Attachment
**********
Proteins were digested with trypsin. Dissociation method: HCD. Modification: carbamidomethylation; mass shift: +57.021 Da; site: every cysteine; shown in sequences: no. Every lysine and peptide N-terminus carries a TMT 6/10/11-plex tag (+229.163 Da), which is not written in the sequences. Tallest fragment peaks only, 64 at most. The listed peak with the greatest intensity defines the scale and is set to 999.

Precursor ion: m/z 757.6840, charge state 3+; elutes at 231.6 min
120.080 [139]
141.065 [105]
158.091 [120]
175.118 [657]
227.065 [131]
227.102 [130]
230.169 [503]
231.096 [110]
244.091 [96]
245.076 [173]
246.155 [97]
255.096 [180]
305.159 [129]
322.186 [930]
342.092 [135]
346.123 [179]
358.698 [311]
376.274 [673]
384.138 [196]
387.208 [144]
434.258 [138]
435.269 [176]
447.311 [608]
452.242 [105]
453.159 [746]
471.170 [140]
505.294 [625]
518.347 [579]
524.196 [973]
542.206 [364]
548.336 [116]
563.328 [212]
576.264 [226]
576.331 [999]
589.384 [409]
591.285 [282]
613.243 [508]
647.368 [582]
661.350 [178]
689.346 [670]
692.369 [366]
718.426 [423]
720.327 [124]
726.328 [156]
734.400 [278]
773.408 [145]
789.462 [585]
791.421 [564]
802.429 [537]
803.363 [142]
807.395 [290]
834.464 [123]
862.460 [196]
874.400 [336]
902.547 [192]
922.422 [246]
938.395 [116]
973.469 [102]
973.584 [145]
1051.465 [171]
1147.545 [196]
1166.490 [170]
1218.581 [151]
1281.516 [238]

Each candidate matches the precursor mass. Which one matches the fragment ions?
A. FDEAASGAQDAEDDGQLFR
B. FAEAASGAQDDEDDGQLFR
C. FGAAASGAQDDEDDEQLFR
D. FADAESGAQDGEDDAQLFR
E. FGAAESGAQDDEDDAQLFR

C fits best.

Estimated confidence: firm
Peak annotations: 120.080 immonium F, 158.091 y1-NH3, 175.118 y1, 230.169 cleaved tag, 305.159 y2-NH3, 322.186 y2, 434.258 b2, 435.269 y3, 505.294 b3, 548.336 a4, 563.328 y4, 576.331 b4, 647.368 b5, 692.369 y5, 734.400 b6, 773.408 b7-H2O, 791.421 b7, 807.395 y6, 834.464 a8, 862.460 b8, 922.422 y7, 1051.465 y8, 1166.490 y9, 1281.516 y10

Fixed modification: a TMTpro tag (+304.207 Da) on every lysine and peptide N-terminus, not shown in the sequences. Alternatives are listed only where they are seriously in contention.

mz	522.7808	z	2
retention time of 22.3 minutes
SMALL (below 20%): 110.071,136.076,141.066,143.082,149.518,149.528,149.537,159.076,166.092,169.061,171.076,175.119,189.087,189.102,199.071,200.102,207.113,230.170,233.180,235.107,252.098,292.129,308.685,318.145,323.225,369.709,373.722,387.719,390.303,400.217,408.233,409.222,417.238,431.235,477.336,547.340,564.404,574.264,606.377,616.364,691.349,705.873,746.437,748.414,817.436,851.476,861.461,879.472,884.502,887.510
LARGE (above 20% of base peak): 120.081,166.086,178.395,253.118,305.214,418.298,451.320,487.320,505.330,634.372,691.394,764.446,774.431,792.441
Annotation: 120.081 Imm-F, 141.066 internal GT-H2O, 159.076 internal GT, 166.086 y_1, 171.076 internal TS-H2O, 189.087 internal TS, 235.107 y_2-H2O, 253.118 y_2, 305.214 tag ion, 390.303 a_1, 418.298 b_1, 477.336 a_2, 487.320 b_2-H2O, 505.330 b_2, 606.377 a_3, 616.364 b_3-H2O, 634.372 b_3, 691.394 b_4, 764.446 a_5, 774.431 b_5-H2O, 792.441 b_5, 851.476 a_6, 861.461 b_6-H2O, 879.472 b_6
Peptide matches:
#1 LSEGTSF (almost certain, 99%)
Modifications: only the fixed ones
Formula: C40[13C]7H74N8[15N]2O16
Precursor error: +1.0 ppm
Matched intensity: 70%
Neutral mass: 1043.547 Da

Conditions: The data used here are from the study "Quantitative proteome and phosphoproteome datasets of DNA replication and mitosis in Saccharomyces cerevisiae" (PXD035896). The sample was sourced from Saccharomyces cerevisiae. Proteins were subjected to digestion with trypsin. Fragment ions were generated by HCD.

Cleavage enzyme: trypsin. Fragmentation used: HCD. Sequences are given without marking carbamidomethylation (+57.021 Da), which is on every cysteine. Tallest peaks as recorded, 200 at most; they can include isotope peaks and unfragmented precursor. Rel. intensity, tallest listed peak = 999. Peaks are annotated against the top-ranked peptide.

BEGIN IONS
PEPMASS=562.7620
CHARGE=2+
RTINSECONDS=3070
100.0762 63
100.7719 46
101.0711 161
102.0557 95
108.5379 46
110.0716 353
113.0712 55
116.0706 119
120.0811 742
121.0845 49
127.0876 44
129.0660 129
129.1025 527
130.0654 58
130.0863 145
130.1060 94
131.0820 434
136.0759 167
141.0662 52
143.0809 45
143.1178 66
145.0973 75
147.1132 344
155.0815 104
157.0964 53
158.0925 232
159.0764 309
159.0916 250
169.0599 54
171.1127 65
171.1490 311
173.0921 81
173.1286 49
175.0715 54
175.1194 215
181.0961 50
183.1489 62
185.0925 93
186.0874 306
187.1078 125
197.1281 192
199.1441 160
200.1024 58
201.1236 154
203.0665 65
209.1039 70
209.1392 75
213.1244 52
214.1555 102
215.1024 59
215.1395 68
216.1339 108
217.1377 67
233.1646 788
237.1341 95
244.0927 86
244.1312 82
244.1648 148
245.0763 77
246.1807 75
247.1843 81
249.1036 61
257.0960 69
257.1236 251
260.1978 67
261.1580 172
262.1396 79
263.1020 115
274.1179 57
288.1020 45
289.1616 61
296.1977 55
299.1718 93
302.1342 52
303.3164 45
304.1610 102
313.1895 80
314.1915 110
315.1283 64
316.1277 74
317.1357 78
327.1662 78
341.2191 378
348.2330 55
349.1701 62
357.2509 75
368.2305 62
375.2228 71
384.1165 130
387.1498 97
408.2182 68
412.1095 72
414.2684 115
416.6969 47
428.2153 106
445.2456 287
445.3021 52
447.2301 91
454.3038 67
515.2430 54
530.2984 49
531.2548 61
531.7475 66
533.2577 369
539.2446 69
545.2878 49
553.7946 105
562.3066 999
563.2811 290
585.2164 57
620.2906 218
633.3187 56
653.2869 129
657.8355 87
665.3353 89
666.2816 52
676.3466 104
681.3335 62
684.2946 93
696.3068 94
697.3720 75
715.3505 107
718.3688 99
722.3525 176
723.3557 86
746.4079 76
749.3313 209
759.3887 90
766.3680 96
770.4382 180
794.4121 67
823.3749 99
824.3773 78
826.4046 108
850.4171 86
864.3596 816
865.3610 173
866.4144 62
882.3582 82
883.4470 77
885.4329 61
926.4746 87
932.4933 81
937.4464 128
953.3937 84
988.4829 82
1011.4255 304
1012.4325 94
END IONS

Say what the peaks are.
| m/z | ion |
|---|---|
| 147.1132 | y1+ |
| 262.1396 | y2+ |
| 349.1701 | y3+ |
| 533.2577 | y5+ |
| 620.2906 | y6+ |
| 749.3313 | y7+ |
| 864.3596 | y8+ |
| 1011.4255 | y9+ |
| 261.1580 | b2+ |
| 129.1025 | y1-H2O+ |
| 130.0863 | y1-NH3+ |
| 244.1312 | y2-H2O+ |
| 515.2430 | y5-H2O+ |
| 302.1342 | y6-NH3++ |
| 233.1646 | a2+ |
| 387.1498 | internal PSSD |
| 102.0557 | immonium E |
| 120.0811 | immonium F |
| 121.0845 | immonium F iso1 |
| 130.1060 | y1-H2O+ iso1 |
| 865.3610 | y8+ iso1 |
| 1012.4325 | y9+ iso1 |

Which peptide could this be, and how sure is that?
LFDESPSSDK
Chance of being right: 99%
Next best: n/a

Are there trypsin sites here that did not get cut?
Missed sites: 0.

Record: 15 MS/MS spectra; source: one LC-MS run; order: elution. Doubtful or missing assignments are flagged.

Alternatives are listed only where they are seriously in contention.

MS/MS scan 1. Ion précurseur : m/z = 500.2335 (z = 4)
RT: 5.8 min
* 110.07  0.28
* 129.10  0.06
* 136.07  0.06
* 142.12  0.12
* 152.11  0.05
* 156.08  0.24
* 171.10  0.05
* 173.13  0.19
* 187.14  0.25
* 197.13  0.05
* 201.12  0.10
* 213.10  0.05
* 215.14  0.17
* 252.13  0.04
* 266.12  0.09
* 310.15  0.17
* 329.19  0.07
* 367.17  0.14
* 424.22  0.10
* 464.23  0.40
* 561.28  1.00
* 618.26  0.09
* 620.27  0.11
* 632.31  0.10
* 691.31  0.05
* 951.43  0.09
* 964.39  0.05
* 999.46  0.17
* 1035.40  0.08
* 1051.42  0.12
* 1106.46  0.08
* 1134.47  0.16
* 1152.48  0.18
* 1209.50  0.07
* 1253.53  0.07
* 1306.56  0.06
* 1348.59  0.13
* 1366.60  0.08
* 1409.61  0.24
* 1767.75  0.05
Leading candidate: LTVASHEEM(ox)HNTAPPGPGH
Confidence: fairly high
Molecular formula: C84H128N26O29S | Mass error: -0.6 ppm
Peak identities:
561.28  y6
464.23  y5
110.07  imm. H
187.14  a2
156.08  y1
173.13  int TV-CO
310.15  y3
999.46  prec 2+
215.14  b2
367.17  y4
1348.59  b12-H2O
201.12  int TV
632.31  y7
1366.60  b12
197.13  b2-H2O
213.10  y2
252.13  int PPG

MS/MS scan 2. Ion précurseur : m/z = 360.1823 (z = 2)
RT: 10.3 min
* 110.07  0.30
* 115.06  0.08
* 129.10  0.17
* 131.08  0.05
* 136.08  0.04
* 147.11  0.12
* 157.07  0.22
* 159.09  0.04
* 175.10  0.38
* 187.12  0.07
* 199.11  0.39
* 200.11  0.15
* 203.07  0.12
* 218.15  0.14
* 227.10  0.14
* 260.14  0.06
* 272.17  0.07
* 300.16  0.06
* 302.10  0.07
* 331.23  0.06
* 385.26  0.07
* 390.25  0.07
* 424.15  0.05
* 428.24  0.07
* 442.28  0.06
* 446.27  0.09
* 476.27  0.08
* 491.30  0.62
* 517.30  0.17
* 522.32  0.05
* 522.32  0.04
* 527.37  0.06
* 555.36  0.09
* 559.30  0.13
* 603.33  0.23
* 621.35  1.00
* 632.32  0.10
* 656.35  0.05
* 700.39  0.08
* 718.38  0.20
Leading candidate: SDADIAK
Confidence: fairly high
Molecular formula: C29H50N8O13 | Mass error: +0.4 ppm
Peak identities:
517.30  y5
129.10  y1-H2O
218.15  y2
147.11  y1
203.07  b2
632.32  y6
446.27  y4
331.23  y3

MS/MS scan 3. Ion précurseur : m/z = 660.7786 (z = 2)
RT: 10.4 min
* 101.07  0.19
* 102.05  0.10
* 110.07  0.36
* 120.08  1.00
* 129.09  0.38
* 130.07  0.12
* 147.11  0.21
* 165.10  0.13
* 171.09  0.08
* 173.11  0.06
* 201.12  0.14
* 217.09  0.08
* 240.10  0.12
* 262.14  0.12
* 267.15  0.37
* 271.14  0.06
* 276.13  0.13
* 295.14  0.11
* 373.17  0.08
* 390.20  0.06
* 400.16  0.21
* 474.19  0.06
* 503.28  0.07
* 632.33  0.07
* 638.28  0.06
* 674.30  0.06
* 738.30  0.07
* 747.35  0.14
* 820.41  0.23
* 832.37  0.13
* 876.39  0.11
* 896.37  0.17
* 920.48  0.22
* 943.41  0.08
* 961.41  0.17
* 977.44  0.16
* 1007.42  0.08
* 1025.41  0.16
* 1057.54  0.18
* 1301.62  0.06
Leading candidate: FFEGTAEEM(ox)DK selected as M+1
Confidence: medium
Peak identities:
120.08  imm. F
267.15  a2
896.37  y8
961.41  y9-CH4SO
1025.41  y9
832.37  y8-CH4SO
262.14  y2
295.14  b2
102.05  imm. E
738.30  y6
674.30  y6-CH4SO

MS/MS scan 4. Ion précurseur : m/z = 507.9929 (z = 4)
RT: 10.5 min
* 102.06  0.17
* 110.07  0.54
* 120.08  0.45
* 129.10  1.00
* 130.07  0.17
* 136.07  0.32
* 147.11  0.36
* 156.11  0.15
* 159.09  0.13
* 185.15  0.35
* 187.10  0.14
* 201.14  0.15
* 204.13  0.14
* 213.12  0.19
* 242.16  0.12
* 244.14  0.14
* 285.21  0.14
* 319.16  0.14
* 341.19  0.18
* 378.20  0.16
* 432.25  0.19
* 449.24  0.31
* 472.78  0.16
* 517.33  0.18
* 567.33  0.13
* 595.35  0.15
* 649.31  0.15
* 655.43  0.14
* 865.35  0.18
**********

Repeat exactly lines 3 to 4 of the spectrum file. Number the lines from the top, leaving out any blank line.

120.080 [139]
141.065 [105]